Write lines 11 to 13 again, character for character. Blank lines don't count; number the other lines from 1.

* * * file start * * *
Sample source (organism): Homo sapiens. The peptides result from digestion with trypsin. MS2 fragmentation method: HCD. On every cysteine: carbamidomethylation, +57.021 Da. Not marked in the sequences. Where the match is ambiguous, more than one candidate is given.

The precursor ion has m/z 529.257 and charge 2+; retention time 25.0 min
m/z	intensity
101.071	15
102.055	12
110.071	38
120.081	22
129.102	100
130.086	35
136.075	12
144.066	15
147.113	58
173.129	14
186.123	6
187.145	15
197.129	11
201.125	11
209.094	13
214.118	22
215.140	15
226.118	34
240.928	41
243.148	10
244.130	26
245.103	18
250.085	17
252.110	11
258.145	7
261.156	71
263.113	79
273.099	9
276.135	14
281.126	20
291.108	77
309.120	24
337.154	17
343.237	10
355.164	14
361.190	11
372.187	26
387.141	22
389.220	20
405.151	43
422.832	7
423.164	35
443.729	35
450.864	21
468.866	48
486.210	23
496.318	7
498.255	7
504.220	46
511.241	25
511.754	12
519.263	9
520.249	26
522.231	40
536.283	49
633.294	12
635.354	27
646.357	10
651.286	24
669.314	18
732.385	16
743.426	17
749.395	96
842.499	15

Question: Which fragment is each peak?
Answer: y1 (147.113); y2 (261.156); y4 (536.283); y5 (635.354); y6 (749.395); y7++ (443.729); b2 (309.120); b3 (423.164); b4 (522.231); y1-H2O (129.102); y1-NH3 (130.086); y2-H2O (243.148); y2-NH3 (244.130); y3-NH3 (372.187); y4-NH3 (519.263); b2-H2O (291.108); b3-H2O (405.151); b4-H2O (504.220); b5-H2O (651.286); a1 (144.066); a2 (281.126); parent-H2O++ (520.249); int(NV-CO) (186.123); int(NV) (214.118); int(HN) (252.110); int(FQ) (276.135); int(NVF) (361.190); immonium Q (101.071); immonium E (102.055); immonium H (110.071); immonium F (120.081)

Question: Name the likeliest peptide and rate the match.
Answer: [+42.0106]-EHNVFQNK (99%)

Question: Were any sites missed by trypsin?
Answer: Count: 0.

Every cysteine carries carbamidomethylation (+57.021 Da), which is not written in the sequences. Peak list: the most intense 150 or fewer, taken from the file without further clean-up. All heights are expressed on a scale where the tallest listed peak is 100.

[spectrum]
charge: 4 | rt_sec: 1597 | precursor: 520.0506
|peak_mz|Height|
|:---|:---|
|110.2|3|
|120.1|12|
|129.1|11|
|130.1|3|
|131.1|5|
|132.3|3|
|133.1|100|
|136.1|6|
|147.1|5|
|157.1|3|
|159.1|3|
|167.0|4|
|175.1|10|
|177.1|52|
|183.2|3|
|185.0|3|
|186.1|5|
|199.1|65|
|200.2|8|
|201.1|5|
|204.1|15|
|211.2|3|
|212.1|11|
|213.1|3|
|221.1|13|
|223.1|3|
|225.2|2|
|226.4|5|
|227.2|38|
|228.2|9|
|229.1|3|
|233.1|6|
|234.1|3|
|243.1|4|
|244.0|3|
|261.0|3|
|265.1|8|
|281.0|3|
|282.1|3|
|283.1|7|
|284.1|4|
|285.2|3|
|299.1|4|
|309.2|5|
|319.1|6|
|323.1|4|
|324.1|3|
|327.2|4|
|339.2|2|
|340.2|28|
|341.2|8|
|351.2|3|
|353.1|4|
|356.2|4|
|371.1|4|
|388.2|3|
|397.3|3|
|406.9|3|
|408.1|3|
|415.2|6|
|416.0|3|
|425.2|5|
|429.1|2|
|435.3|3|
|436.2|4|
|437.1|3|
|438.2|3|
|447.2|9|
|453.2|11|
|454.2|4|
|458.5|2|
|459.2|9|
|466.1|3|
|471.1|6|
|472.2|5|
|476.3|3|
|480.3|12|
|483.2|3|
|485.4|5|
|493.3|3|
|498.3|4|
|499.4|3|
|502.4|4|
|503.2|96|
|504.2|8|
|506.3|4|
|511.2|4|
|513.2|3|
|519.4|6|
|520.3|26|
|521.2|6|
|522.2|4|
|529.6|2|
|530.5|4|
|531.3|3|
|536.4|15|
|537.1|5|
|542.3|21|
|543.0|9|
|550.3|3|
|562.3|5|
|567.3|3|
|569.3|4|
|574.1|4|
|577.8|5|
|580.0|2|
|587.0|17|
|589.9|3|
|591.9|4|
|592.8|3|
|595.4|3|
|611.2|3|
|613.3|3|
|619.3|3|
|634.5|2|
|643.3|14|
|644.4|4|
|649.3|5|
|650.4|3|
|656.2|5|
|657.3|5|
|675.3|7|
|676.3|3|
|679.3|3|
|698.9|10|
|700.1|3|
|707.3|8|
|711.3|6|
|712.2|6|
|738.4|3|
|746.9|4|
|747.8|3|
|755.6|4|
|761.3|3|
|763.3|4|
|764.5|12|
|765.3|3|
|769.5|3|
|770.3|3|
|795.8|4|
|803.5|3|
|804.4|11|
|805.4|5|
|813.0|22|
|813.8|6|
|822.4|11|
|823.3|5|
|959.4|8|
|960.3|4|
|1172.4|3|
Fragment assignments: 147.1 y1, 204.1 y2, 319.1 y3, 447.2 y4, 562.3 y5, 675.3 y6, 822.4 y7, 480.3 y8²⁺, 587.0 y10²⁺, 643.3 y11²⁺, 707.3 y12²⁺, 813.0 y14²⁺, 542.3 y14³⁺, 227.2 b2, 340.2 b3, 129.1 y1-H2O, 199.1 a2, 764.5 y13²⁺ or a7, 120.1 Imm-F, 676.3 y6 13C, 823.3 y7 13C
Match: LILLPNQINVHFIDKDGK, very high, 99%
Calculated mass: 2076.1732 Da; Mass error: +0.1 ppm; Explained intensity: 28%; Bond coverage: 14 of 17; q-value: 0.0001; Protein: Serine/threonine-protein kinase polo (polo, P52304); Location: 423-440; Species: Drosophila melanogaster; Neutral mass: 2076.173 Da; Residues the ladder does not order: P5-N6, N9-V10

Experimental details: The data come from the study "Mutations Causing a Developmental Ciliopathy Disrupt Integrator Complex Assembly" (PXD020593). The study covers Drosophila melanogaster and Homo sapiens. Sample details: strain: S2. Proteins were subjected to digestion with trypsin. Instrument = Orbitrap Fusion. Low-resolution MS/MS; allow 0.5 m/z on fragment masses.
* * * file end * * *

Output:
144.066	15
147.113	58
173.129	14